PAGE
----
Motherboard article: The Inevitable Weaponization of App Data Is Here

Hailing frequencies open… Forums Sci Minus Fi Tech Motherboard article: The Inevitable Weaponization of App Data Is Here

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    Well here we are then. Everybody doxx everybody. [LINK]

    Researchers have repeatedly shown that it is possible to figure out who a phone in an allegedly anonymized set of location data belongs to sometimes with a few points of reference, such as their home or place of work.

    Last week, Motherboard reported on the so-called “identity resolution” industry, in part by posing as a customer looking to buy sensitive data. These companies promise to match mobile advertising IDs—unique codes assigned to mobile phones by their operating systems, and which tech companies have repeatedly assured consumers are anonymous, or at least pseudonymous—to real-world identities. This makes unmasking people in datasets even easier; why bother trying to figure out which phone belongs to who when you can just buy that information instead.

    “Anyone and everyone who has a phone and has installed an app that has ads, currently is at risk of being de-anonymized via unscrupulous companies,” Edwards told Motherboard at the time when presented with our findings.

    Senator Wyden called for the Federal Trade Commission to act on the data broker industry.

    I expect more lives’ll be ruined before anyone takes heed or does anything about it.

    And if none of the above is chilling enough:

    Motherboard has also shown how wide spanning the customer base for this sort of location data is, with the U.S. military and various law enforcement agencies also purchasing it, skirting the need to obtain a warrant. And although the data was based on that generated by telecom networks and not apps, we also previously spoke to Ruth Johnson, a woman who was stalked and harassed by someone who gained access to her phone’s location. Johnson said T-Mobile put her “life in danger.” Motherboard also tied black market location data to the spot of a triple murder.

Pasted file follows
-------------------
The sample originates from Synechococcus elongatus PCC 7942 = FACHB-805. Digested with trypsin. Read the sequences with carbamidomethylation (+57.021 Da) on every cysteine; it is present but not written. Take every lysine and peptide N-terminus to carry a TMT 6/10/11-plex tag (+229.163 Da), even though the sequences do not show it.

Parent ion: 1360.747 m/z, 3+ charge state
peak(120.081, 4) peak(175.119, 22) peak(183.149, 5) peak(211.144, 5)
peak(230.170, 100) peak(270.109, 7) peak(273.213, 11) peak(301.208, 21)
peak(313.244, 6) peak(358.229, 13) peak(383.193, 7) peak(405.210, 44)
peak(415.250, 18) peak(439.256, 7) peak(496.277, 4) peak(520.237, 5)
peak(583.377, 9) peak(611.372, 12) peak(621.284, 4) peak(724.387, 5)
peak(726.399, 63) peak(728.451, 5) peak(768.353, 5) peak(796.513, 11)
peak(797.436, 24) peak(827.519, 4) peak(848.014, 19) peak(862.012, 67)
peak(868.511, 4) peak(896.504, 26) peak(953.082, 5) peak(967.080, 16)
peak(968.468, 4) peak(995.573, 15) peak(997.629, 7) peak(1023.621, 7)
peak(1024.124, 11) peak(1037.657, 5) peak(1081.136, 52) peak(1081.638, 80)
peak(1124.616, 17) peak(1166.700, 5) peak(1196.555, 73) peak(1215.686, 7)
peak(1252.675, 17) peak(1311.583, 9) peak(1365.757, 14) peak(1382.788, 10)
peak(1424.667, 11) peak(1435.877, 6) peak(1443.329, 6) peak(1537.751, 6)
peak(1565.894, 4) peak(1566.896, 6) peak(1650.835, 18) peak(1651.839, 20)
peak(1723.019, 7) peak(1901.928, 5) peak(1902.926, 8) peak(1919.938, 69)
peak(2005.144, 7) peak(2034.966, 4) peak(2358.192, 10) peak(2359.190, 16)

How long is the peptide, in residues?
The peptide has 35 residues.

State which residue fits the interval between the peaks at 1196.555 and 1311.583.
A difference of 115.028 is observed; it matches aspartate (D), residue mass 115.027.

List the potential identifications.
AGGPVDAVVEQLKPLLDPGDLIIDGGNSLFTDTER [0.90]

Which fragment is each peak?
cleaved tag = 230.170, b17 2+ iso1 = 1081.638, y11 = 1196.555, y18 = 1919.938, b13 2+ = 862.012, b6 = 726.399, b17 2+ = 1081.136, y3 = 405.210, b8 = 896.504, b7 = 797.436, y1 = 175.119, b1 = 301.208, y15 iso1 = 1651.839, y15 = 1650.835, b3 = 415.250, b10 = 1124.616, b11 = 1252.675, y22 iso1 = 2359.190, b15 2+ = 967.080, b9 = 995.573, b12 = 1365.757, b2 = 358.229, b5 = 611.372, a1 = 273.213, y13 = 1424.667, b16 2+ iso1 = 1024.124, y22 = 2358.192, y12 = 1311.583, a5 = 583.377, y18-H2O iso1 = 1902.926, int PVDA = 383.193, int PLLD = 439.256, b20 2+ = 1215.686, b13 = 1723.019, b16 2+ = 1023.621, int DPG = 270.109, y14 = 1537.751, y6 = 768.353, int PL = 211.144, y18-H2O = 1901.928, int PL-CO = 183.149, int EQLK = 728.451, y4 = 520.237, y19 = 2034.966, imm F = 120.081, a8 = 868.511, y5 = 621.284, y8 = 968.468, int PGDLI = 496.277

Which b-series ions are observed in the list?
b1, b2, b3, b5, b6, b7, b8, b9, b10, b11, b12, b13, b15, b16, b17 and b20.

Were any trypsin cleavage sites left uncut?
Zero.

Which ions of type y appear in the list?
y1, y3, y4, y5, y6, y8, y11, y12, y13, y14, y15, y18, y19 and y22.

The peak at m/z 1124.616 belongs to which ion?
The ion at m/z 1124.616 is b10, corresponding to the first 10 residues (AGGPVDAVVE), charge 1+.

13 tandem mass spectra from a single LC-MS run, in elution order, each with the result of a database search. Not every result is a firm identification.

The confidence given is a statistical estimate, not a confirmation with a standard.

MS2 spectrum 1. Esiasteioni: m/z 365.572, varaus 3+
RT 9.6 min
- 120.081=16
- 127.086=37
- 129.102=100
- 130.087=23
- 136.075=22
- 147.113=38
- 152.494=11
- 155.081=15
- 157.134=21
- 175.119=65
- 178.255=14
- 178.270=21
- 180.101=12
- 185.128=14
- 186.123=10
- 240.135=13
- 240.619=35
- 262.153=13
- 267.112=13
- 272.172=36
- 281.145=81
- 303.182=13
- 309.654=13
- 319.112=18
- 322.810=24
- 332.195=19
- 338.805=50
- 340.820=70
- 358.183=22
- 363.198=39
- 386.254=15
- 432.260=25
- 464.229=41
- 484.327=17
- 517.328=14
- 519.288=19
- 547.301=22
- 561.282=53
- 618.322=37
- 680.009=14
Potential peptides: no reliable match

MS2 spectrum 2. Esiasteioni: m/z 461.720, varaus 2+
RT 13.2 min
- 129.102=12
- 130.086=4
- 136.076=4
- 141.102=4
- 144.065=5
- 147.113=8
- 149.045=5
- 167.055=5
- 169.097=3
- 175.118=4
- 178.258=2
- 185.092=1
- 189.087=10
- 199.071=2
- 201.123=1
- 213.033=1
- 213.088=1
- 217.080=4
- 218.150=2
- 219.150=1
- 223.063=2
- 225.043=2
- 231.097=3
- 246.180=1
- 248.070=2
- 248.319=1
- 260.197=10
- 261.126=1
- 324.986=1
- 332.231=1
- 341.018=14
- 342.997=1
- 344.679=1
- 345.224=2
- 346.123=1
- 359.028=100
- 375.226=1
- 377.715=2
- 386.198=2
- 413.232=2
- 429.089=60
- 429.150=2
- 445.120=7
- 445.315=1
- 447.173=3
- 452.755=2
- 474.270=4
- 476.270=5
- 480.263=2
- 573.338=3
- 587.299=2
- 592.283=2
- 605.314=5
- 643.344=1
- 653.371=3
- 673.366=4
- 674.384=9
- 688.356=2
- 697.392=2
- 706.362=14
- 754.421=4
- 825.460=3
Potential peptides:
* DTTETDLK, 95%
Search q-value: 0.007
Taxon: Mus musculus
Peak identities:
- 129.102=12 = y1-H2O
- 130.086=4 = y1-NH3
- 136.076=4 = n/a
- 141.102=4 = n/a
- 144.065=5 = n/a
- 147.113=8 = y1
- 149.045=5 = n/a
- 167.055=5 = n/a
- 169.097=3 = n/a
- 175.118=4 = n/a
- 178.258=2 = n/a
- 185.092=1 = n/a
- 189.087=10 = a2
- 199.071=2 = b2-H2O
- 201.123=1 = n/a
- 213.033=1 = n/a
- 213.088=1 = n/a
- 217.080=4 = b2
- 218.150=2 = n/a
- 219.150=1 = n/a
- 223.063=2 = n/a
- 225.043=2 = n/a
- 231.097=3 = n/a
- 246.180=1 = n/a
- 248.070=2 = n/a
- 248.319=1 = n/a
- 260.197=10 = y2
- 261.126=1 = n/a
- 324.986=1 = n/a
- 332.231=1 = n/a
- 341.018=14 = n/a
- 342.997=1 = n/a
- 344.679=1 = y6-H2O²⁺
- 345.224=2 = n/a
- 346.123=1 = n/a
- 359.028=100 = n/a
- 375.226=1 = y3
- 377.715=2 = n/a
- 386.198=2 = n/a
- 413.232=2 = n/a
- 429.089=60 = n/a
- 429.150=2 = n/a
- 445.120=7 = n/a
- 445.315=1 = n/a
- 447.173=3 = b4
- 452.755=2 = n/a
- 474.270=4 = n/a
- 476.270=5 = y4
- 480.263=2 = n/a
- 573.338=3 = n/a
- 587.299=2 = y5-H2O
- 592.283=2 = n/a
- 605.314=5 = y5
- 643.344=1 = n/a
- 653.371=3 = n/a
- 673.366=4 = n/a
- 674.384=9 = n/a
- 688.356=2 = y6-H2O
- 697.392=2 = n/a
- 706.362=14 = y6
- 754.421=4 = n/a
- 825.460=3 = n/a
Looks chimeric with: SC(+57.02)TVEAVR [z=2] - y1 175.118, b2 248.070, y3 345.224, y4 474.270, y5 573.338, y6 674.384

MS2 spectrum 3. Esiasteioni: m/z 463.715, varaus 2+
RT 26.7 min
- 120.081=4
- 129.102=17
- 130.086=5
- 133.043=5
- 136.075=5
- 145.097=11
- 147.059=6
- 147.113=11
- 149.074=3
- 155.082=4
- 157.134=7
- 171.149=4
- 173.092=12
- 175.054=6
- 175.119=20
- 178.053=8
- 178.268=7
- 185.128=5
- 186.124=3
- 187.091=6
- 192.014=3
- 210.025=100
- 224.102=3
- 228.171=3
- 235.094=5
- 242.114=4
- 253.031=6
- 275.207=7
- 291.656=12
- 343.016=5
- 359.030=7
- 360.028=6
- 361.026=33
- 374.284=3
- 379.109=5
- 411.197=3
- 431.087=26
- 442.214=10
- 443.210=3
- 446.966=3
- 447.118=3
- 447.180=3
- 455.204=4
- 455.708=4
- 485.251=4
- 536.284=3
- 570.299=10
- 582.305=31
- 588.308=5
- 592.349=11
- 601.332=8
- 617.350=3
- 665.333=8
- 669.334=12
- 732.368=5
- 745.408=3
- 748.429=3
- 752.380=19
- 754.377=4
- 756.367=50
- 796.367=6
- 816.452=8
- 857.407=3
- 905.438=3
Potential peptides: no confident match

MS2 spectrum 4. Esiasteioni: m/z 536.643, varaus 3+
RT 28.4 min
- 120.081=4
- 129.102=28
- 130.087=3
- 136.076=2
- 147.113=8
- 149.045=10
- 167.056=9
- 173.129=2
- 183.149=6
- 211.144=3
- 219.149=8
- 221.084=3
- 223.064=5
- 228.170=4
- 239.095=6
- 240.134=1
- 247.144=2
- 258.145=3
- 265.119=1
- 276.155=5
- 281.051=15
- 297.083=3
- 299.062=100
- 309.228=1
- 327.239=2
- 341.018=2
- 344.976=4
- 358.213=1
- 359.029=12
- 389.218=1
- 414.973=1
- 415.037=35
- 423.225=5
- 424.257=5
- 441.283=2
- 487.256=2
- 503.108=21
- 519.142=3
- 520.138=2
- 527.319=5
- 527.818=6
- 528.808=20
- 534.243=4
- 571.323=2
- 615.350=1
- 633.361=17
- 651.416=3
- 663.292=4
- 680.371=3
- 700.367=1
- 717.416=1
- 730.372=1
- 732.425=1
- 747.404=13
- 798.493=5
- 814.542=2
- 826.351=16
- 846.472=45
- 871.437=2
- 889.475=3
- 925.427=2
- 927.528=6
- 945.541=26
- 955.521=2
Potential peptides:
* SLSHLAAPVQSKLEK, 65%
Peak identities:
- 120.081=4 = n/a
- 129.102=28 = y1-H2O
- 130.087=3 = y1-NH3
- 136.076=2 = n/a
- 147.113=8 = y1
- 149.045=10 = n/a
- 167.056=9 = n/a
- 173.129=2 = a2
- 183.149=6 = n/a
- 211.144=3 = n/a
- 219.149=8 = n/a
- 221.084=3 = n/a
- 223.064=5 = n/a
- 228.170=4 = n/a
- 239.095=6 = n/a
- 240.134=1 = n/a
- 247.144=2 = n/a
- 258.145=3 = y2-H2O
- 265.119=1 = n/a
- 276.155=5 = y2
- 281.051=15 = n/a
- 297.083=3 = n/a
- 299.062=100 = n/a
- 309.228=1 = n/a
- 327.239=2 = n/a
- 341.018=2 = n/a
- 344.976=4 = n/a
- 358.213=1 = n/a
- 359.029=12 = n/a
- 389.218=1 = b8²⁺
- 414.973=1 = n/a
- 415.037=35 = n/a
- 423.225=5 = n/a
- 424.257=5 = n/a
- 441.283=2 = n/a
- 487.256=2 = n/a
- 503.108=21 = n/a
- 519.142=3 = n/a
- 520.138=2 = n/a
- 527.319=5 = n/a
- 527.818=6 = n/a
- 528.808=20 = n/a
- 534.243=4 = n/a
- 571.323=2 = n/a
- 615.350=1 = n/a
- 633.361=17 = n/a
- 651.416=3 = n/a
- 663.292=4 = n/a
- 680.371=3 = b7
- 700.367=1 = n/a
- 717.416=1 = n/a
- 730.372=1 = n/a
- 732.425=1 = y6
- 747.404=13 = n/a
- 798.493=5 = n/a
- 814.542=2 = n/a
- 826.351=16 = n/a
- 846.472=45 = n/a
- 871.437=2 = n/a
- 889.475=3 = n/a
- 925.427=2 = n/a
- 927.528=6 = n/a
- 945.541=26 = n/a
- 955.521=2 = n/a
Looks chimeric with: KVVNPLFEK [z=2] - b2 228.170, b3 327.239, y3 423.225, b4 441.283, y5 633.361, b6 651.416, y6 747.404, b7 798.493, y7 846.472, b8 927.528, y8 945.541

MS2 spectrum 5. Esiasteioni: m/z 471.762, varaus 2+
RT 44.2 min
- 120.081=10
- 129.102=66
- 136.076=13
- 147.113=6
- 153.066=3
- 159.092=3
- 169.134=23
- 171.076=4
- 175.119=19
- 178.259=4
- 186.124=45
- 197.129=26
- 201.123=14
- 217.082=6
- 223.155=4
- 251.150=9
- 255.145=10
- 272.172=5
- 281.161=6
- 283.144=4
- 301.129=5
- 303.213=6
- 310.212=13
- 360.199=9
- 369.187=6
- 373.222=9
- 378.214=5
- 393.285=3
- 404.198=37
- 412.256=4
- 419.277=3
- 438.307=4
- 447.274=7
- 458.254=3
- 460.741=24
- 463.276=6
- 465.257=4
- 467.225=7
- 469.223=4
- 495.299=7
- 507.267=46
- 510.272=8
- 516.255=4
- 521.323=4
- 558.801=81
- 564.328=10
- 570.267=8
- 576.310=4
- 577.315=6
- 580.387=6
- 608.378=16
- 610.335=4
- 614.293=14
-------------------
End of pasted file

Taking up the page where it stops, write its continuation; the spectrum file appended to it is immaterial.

• This topic was modified 2 months ago by Earl.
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    It is actually interesting how much information can be derived from seemingly inconsequential transactions. You can trace it back to pre-Internet with credit cards based upon where the transaction was conducted and the amount of the transaction. You can easily look up a phone number and based upon the area code and prefix, know which carrier the phone number used, probable geographic area and corresponding time zone. A rough geographic location can be derived from the public IP address.

    It gets even better with streaming services. Now, you don’t need to employ Nelson to survey which shows are popular. Just conduct a DB query on which shows have high downloads as well as construct a profile of the user to figure out what to recommend to watch next.

    It’s a double-edged sword. We use telemetry data not only to provide diagnostic reports to administrators about online meeting usage, but also which features are highly utilized and which features are underutilized.

    “All parts should go together without forcing. You must remember that the parts you are reassembling were disassembled by you. Therefore, if you can’t get them together again, there must be a reason. By all means, do not use a hammer.” —IBM Manual, 1925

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